Democracy Guns Safety

Armed Protesters Are Making Protests Dangerous and Risky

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This article in the New York Times magazine describes a protest at the Capitol in Virginia on January 20, 2020. It is supposed to be an annual event where people peaceably assemble to exercise their Constitutional rights and express support for their causes.

But last year was different. And it raises this question: Can Americans peaceably assemble when many of them are armed with military-grade weapons that threaten those who dissent?

There are 400 million privately owned guns in America, by some estimates, and on Jan. 20, 2020, some 22,000 of their owners arrived at the State Capitol of Virginia, a neoclassical building designed by Thomas Jefferson that sits on a rolling lawn in the hilly center of downtown Richmond. The occasion was Lobby Day, a recent tradition in Virginia, held annually on Martin Luther King’s Birthday, on which citizen groups come to the Capitol to directly air their concerns to their representatives in the State Legislature. The concerns of the gun owners, who were assembled by an organization called the Virginia Citizens Defense League, were in one sense specific: They were protesting a raft of firearms-related bills the Legislature’s new Democratic majority was taking up that would tighten the state’s generally permissive gun laws. Seventy-eight counties in the state, making up the near-entirety of its rural areas, had declared themselves “Second Amendment sanctuaries,” according to the V.C.D.L.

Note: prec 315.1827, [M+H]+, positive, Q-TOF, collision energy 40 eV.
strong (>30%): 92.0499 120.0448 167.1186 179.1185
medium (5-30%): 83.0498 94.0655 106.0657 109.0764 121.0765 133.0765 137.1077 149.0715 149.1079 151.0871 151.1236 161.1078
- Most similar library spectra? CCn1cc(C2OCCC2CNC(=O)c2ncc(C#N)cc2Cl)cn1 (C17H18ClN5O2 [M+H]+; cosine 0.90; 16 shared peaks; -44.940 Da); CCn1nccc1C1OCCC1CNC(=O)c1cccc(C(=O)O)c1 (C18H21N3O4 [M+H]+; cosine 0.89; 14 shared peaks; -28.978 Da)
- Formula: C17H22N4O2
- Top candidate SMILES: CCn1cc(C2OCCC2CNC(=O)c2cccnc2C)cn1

Gun owners see any restriction on guns, no matter how reasonable, as a threat to their “rights.” They are certainly unaware that the Federal Government banned the manufacture of assault weapons for civilian use in 1994.

The Public Safety and Recreational Firearms Use Protection Act or Federal Assault Weapons Ban (AWB) was a subsection of the Violent Crime Control and Law Enforcement Act of 1994, a United States federal law which included a prohibition on the manufacture for civilian use of certain semi-automatic firearms that were defined as assault weapons as well as certain ammunition magazines that were defined as “large capacity.”

The 10-year ban was passed by the US Congress on September 13, 1994, following a close 52–48 vote in the US Senate, and was signed into law by US President Bill Clinton on the same day. The ban applied only to weapons manufactured after the date of the ban’s enactment. It expired on September 13, 2004, in accordance with its sunset provision. Several constitutional challenges were filed against provisions of the ban, but all were rejected by the courts. There were multiple attempts to renew the ban, but none succeeded.

So there is nothing in the Constitution or in the Second Amendment that prohibits limits on the sale or manufacture of military-grade weapons to civilians.

Will Congress act again? Not likely with a Congress so evenly divided along ideological lines. Not likely with the Republican Party in thrall to the gun lobby, which opposes all restrictions. The Sandy Hook massacre of twenty babies and six staff members at an elementary school in Connecticut in 2012 did not move Congress to limit gun purchases, nor did the Parkland massacre of seventeen people in 2018. Nor did the Orlando massacre of 49 people in 2016. Nor did the Las Vegas massacre of 2017, when a lone killer murdered 60 people and injured others who were attending an outdoor concert.

What will it take?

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